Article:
Zero-trust can also save companies from non-compliance fines, the average cost has increased by 45% in the last decade+.
Streamline your security policy.
Within traditional frameworks, each security method is configured separately. Zero-trust creates one universal policy throughout the entire corporation, alleviating administrative pressures. This streamlines the process but it also reduces the likelihood of any security gaps.
By reducing security complexity and management, businesses will save operational costs, but by far, the biggest cost-savings delivered by zero-trust is the prevention of any loss of data, non-compliance fines and associated damage to the company’s reputation. Even if you are unfortunate enough for a breach to still occur, by limiting impact, you will be saving your company thousands.
IBM suggests that organisations with full zero-trust security deployment
save 43% in costs from data breaches – on average, saving $1.76 million per breach^.
Maintain an accurate infrastructure inventory.
Under this model, administrators must know exactly what users, devices, data, applications and services are incorporated in the IT infrastructure. It also helps with device lifetime management, upgrade planning and ensures that your IT asset disposal policy is followed.
Your asset management processes need to reflect the change in your security model, highlighting the importance of data destruction and secure IT asset disposal. The zero-trust should extend to the data security of end of life IT assets such as laptops; it should consider mobile device recycling and data centre decommissioning.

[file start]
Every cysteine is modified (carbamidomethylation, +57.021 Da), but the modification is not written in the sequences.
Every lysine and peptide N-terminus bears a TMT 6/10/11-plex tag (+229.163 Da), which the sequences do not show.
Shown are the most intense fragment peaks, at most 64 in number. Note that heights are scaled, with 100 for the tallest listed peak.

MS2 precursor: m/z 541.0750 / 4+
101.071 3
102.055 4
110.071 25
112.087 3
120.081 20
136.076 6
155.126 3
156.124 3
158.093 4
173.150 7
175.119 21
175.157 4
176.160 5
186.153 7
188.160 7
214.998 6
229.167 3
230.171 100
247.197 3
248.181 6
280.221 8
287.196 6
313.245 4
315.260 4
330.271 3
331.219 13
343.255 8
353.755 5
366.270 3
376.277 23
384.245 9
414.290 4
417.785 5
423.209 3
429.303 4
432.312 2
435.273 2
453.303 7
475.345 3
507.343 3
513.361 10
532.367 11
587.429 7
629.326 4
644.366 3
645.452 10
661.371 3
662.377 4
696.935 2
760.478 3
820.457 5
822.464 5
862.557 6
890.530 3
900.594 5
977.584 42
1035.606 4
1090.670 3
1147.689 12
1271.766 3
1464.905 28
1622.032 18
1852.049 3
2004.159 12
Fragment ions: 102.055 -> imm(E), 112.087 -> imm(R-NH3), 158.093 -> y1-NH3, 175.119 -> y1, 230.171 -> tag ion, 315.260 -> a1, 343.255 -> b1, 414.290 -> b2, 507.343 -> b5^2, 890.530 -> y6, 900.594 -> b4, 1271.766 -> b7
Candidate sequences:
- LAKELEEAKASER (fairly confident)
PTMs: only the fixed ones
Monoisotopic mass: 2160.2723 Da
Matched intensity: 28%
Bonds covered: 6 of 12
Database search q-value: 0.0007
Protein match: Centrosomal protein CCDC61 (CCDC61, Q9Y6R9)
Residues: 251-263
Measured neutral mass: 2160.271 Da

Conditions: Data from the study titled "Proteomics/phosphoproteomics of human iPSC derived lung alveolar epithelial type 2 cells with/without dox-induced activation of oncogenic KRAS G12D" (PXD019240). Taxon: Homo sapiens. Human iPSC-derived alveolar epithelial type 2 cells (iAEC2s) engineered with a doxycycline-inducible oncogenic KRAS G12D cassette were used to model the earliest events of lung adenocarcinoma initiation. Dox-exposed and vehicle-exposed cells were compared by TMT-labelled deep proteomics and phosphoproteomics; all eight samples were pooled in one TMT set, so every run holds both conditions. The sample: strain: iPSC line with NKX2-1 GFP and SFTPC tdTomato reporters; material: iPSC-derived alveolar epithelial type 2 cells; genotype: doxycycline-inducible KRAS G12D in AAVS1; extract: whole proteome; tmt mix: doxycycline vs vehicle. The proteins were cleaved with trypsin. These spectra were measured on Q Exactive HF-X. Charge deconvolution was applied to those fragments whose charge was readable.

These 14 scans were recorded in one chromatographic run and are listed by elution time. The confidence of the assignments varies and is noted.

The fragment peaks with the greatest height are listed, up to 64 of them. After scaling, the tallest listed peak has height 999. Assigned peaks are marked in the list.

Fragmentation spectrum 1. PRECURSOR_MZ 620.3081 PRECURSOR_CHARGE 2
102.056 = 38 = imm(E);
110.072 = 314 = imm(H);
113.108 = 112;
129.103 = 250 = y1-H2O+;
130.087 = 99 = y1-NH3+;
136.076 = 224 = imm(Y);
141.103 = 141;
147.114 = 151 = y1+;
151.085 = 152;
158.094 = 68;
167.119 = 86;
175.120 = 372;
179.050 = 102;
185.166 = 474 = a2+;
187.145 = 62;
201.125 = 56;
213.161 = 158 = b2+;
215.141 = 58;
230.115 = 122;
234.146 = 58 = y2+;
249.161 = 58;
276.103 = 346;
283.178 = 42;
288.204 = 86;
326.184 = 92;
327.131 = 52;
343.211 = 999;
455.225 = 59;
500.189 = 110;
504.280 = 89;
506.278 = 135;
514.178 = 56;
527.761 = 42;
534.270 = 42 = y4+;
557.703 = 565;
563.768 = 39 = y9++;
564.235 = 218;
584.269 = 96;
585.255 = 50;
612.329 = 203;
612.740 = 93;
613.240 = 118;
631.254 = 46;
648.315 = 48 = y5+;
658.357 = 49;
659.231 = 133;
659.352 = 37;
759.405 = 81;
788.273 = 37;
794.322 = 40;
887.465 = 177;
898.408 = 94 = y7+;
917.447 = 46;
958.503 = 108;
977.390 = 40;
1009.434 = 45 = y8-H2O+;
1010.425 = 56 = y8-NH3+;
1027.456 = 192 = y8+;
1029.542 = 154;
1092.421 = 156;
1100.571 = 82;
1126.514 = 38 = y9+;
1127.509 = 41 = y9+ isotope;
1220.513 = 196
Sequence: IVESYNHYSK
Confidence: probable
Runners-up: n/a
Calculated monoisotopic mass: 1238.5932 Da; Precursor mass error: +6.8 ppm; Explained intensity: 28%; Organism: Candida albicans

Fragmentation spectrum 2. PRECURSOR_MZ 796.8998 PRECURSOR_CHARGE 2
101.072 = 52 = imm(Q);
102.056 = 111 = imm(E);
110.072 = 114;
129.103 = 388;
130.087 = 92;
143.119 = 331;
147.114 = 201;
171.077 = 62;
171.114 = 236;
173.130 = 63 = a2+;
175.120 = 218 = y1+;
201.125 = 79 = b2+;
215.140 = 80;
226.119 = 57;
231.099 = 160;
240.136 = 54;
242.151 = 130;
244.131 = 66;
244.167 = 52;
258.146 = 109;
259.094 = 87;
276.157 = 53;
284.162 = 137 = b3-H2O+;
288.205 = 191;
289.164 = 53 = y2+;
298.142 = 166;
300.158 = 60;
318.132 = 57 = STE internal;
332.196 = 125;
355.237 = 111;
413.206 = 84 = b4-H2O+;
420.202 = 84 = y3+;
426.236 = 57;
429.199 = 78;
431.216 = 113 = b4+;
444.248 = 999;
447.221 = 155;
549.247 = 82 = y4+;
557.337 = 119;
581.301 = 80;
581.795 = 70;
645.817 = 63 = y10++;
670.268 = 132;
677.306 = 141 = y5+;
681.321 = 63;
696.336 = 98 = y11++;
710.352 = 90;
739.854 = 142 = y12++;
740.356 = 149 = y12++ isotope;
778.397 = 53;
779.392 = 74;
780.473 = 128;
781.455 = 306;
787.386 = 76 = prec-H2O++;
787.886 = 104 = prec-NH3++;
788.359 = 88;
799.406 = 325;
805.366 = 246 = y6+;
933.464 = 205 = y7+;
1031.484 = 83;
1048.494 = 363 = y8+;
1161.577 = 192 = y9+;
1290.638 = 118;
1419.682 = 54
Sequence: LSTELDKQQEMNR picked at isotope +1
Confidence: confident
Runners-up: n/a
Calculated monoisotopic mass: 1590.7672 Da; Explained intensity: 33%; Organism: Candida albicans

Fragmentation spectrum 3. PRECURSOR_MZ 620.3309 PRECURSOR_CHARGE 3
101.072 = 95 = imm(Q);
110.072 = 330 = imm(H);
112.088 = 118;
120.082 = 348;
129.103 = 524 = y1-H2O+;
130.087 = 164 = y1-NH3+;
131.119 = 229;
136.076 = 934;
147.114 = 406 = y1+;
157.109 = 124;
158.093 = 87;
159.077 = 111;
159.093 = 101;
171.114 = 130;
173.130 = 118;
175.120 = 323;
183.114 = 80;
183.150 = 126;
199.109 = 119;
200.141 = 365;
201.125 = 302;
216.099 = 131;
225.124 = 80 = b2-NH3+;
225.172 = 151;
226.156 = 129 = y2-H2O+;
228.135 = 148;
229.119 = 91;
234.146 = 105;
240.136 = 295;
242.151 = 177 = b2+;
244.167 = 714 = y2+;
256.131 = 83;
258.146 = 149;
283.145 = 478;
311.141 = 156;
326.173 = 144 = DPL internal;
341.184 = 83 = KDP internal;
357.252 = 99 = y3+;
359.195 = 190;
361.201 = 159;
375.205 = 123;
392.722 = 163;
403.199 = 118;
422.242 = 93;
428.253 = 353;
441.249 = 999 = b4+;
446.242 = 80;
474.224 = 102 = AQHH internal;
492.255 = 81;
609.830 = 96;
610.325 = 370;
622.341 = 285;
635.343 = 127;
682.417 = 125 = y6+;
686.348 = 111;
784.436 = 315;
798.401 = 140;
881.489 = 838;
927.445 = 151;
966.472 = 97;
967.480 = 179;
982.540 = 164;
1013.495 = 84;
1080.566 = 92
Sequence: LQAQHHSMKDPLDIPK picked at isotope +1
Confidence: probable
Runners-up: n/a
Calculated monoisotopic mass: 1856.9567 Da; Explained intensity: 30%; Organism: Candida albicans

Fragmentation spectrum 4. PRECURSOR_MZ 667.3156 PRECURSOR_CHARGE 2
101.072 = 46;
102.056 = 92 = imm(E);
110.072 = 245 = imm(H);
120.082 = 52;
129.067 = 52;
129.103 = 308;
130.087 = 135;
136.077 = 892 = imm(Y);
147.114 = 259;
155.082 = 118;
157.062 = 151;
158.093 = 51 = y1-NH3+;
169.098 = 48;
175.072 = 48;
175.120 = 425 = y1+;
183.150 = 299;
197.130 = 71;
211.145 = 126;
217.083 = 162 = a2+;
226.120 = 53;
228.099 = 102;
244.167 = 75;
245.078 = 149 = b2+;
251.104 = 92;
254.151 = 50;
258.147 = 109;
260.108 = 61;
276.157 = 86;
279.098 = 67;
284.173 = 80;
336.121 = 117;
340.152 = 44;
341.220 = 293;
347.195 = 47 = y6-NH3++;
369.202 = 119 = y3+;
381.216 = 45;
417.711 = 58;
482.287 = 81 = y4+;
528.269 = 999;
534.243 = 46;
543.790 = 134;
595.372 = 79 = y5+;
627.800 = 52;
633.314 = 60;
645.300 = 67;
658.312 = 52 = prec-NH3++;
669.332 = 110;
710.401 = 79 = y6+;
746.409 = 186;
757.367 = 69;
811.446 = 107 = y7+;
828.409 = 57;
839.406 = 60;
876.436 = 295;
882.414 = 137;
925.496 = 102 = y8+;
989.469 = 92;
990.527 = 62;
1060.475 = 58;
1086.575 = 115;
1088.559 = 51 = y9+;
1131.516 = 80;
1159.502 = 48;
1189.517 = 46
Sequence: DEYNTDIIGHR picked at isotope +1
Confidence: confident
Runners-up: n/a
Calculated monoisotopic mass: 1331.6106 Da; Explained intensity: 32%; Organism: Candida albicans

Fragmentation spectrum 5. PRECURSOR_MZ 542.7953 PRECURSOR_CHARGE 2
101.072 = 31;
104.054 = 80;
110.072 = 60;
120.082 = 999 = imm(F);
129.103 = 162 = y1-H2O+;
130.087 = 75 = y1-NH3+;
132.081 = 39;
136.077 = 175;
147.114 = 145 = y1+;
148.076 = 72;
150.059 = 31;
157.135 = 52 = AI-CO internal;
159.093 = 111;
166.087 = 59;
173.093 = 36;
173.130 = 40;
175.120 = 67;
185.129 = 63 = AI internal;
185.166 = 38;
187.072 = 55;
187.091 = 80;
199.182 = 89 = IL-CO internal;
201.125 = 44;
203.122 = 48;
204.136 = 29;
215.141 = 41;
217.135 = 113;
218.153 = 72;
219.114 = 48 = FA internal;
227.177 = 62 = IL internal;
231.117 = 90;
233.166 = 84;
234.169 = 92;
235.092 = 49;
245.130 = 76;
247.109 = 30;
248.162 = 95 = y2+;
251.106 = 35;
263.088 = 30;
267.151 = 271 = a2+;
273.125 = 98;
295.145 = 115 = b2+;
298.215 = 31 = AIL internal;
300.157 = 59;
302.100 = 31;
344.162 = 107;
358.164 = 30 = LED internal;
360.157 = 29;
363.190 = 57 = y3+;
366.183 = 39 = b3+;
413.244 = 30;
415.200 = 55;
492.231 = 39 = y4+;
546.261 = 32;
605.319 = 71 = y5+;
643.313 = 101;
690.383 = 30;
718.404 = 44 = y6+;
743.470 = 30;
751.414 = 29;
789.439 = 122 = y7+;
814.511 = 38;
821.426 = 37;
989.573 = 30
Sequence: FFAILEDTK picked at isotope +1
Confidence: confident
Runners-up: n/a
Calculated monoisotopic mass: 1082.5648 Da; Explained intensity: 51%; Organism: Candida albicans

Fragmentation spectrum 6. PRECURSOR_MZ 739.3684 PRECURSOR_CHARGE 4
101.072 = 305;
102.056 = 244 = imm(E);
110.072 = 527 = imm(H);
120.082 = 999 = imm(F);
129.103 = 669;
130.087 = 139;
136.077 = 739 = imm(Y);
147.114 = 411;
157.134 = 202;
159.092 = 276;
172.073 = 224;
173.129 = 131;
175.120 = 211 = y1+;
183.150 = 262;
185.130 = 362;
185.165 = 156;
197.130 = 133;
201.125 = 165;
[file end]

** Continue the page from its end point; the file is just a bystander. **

Cloud storage and remote working can still leave an awful lot of sensitive data residing on redundant IT assets. This equipment should always undergo professional sanitisation by IT asset disposition services or a trusted ITAD partner. Crucially, this also provides an ITAD chain of custody and an IT asset disposal accreditation for each piece of redundant IT equipment.
The zero-trust model provides an extended security ecosystem covering employees, devices and workload security along with the protection of your network and data.
The security perimeter is no longer confined to physical office walls. Replacing traditional models, zero-trust is one of the best cybersecurity approaches, it prevents data breaches, insider threats, and data modification, delivering numerous operational benefits, cost savings and a great return on investment for your highly effective data security strategy.
Providing comprehensive data erasure services and IT asset disposal, tier1 provides environmentally friendly ITAD and data destruction, helping businesses remain compliant with data protection legislation – avoiding any future data security issues.
Find out more about our secure data erasure services – contact us on 0161 777 1000 or visit tier1.com
* Crowd Strike. ** Proofpoint. 2020 The Cost of Insider Threats Report, + Soft Activity, ^ IBM Security. The Cost of a Data Breach Report 2021.